Smoking is bad for your health – and your wealth. The UK government levies a large amount of tax to put people off this potentially lethal habit. But you may not know that because of the health dangers of tobacco, it has a serious impact on the cost of life insurance too.

Insurers take the risks posed by smoking so seriously that premiums can cost a third more for a 30-year-old smoker, and up to twice as much for a smoker aged 50.

This is because smokers are more likely to claim on an insurance policy due to suffering an early death, or a critical illness.

Kicking the habit is one of the most effective ways of driving down life insurance costs. But for insurance purposes, who is classed as a smoker?

I have the occasional cigarette. So am I a smoker?

The model insurers work to is simple: if you have used tobacco in the last 12 months, you are a smoker. That includes everyone, from the 20-a-day cigarette smoker, to someone who has a cigarette on a Saturday night as well as the occasional cigar puffer.

Generally, smokers are treated equally by the insurance industry. That is because underwriters do not usually consider how much you smoke when quoting the cost of a premium – unless the applicant is elderly or has unusual circumstances and are looking to insure their life for a particularly large amount.

What if I lie about smoking?

Because premiums for smokers are much higher, some people may be tempted to claim they do not use tobacco, in order to keep costs down.

Insurers will ask a life insurance applicant whether they smoke. Other medical questions will be posed that could suggest a potential customer is a tobacco user.

Insurance providers also run checks on the medical histories of about one fifth of applicants – which potentially weeds out cheats.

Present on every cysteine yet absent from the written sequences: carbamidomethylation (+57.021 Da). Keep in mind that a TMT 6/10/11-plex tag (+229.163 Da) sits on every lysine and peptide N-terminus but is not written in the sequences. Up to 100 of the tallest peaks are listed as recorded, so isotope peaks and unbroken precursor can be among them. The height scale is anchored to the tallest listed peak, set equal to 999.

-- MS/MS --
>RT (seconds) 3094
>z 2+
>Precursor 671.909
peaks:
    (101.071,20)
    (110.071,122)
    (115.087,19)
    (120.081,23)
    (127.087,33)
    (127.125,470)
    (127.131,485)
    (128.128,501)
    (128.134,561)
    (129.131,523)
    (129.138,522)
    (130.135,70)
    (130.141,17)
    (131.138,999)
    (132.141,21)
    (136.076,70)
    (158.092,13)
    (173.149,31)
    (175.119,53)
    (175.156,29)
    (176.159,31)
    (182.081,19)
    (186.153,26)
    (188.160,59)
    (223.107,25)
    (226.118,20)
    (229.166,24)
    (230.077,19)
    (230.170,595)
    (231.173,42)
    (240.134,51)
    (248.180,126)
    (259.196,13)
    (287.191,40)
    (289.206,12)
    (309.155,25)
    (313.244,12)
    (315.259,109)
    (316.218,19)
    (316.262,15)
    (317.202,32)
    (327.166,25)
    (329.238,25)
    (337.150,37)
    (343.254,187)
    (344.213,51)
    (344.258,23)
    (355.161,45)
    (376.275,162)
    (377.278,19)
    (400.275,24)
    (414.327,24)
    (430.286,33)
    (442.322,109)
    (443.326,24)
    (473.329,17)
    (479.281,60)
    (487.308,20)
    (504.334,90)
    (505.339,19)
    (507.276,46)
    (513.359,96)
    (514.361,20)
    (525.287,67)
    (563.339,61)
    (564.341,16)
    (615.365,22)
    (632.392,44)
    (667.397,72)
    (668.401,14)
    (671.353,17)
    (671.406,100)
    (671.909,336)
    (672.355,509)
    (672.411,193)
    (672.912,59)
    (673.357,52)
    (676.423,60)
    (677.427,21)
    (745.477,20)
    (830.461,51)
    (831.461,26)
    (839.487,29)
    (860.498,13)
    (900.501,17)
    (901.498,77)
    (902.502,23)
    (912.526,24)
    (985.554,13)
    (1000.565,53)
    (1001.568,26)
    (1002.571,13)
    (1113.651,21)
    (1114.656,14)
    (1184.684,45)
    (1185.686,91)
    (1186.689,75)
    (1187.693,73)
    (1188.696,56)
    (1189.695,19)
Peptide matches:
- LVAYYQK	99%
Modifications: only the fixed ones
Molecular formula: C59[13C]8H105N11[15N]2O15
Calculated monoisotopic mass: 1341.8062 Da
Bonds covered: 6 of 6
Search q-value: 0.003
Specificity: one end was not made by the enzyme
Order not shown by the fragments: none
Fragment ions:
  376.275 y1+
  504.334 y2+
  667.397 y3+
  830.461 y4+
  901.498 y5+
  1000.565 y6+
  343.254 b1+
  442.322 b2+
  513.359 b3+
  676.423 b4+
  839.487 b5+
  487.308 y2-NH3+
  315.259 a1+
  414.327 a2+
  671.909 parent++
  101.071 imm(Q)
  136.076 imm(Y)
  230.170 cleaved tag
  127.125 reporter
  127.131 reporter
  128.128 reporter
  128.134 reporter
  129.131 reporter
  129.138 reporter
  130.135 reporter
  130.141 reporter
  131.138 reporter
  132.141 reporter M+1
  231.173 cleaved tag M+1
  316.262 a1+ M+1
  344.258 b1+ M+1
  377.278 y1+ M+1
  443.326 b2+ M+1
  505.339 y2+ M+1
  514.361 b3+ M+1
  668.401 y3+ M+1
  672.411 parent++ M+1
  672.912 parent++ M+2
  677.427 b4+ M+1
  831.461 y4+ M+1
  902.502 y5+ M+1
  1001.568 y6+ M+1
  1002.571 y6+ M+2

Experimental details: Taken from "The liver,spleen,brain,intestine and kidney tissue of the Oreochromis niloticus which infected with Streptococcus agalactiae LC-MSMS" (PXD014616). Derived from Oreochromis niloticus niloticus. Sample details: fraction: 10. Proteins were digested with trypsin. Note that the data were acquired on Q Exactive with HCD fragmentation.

And if a policyholder subsequently falls victim to a critical illness, such as cancer, their medical records would flag up whether they are a smoker to their insurer.

What happens to life insurance cheats?

Insurers have two options when faced with a policyholder who has lied about smoking when setting up a policy.

The first is to simply not pay out.

The second is to compare how much the policyholder has paid as a ‘non smoker’ against how much they would have paid had they declared their habit. If for example they have only paid 60 per cent of what they should have coughed up, then the insurer would only provide 60 per cent of the agreed benefits.

What if I quit smoking – will my premiums go down?

According to the Association of British Insurers, insurance companies will look into a policyholder’s medical profile if they give up smoking. They will commonly seek a report from a policyholder’s family doctor. If this raises concerns, they may ask a policyholder to have a chest X-ray. The age of the policyholder and the value of the insurance policy will also be considered.

Key facts:

* Smoking can almost double the cost of premiums
* You are classed as a non-smoker after 12 months abstinence
* Insurers make checks against 20 per cent of applicants to discover if they are telling the truth about smoking

To find out more about life insurance read’s beginners guide to life insurance or use our glossary.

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